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Saban learns a valuable lesson early

If Nick Saban's dog were named Toto, it would be fitting because Toto, and Nick: you're not in Kansas anymore.

Or Miami, as the case may be.

This week, a tape surfaced on the Internet with the Alabama head coach calling an LSU fan a &#8220coonass,” and Saban has taken a beating in the media for it.

I, for one, have sympathy for the coach.

Besides, he could have called LSU fans worse than that.

The tape in question was recorded by a member of the Miami media the day Saban left South Beach for Tuscaloosa and the remarks were made off the record.

Saban is quoted on the tape as he recants a story a friend told him about a Louisiana man voicing his displeasure in the way Saban left Baton Rouge for Miami.

Saban calls the Louisiana man the derogatory term as a form of identifying his heavy Louisiana drawl, and then says he can't impersonate that dialect.

So one has to ask: what's the big deal?

People from Louisiana often refer to each other with that name, so why can't Saban use it?

The reason Saban can't use such words is simple: he is the head coach at the University of Alabama.

The position of head coach at the Capstone is like no other amateur coaching position in the nation or maybe even the world.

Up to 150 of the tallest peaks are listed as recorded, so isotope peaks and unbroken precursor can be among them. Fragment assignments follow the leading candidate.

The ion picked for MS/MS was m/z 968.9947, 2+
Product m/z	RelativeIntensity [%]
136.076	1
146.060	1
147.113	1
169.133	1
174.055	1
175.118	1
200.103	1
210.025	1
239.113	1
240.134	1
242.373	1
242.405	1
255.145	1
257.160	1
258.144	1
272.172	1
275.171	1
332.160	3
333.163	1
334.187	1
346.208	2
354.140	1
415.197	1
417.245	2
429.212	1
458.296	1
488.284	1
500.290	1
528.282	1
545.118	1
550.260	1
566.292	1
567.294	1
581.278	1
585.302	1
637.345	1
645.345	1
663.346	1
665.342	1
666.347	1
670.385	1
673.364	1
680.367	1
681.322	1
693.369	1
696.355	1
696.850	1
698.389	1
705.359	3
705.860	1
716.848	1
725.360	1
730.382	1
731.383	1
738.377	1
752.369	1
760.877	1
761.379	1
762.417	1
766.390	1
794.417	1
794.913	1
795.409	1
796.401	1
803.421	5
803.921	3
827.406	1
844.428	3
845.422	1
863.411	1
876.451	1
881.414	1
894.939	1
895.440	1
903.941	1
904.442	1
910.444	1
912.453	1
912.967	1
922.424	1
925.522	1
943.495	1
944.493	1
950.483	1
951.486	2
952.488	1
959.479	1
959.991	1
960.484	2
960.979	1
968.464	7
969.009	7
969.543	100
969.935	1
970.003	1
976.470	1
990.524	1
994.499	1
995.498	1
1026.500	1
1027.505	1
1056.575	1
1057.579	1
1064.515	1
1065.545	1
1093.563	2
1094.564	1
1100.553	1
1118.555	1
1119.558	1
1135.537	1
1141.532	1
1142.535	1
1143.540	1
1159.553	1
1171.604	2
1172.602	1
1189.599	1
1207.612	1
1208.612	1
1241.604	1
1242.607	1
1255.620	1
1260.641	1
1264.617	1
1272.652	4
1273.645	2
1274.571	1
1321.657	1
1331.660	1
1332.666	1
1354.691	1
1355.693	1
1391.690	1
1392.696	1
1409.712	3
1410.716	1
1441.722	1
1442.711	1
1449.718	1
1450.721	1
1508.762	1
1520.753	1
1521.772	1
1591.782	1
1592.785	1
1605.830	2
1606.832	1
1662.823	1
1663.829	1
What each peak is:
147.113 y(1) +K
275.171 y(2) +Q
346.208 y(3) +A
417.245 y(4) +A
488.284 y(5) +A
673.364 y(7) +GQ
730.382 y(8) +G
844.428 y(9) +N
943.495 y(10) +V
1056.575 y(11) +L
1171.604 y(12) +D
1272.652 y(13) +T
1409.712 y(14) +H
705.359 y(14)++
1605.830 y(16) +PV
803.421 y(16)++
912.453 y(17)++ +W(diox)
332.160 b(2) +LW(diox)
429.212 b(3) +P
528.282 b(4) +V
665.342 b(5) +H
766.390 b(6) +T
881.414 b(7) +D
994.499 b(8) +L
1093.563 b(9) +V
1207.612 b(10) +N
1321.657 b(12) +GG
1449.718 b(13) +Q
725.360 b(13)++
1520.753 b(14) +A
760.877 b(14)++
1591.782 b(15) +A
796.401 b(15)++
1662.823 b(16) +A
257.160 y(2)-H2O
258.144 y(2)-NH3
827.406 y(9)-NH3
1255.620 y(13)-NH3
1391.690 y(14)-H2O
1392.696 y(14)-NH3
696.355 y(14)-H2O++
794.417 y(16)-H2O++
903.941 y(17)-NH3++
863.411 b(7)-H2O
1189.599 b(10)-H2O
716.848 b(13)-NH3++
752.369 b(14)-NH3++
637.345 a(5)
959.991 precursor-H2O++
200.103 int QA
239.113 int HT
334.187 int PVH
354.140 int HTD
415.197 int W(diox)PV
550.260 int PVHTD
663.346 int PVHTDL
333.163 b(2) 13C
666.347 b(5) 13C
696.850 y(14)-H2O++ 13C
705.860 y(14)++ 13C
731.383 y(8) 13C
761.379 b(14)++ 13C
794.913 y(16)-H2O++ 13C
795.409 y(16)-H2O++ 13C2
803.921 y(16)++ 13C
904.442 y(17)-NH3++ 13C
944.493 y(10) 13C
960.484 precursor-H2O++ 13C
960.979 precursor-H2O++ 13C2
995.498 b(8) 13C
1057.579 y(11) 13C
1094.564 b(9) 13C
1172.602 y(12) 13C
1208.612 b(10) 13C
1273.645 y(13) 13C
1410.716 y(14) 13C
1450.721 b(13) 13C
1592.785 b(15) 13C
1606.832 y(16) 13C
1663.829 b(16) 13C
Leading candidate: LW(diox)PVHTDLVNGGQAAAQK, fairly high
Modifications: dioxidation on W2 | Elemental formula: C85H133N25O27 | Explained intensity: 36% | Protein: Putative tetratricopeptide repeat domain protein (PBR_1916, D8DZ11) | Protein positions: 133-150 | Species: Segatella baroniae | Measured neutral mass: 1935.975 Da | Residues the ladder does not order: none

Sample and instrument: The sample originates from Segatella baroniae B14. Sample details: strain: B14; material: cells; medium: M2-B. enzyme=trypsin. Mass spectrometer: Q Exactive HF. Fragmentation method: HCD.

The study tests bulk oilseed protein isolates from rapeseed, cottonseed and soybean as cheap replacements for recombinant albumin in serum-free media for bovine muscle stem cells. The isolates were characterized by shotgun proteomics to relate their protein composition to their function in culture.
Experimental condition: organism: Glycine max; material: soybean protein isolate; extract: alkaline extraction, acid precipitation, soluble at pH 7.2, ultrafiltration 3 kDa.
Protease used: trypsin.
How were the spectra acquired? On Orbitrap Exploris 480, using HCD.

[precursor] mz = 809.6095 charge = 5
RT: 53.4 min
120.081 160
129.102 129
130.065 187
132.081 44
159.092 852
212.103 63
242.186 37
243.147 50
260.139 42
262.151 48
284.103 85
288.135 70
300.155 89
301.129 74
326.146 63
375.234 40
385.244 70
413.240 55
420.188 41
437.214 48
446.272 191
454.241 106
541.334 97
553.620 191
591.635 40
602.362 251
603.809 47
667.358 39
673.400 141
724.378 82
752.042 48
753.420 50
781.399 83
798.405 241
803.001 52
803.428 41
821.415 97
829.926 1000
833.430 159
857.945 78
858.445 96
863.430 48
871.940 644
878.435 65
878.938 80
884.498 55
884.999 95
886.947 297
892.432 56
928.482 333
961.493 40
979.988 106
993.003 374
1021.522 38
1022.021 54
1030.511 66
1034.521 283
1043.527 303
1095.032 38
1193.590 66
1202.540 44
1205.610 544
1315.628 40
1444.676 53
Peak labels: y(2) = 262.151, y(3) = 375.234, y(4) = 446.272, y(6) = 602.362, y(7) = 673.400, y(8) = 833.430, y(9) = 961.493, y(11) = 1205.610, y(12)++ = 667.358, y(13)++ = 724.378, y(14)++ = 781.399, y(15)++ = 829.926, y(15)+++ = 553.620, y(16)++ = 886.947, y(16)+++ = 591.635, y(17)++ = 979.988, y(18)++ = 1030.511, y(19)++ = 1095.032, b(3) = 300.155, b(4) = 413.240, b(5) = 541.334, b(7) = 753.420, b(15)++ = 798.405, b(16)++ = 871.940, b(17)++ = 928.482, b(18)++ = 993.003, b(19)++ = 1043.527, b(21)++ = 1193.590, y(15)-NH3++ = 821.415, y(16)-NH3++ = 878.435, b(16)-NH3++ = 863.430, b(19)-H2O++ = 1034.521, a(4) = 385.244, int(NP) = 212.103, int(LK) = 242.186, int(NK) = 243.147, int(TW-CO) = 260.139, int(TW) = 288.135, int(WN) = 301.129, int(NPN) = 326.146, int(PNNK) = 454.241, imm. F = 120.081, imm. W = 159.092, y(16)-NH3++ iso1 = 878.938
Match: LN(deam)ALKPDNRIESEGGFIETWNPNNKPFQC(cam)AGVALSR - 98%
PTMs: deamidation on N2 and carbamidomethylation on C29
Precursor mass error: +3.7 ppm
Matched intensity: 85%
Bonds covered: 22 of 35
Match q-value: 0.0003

With no professional teams and politics that are already corrupt, the media in the state of Alabama have nothing better to do than follow every movement of those coaches we love and admire, namely those at Alabama and Auburn.

On top of that, Saban is not just any coach. He is a championship coach who arrived with more media hype than when the Beatles first arrived to the United States.

With the emergence of the Internet and mobile phones with cameras and Internet access, the quest to be the first to break a story has become an all-out dogfight and people will do anything to get the scoop.

That includes taping a coach's off-the-record conversation with a recorder in your pocket.

When former Alabama head coach Mike Price went to a strip club in Pensacola, Fla., I'm sure he thought he was safe because he was out of the state.

Wrong.

No Alabama coach, especially one like Saban, is safe from the media unless he is in the confines of his own home.

Well, maybe not even there.

Saban's remarks were taken out of context and taken out of spite.

The Miami reporter who leaked the comments knew what he was doing and did so out of anger.

I hope he's happy with his punishment of not being able to cover the Super Bowl on Sunday.

As for those who thought the comments were a shot at LSU fans, think again.

If Saban had wanted to take a shot at LSU fans, he would have used the other &#8220c” word and called the man a &#8220corndog.” (Reference story &#8220Geaux home Tigers,” 11/11/05 at www.datelinealabama.com)

Because isn't that what LSU fans truly are?

Just a bunch of beer-battered weiners.

Austin Phillips is The Greenville Advocate sports editor. He can be reached at 382-3111 ext. 122, by fax at 382-7104 or by e-mail at austin.phillips@greenvilleadvcate.com.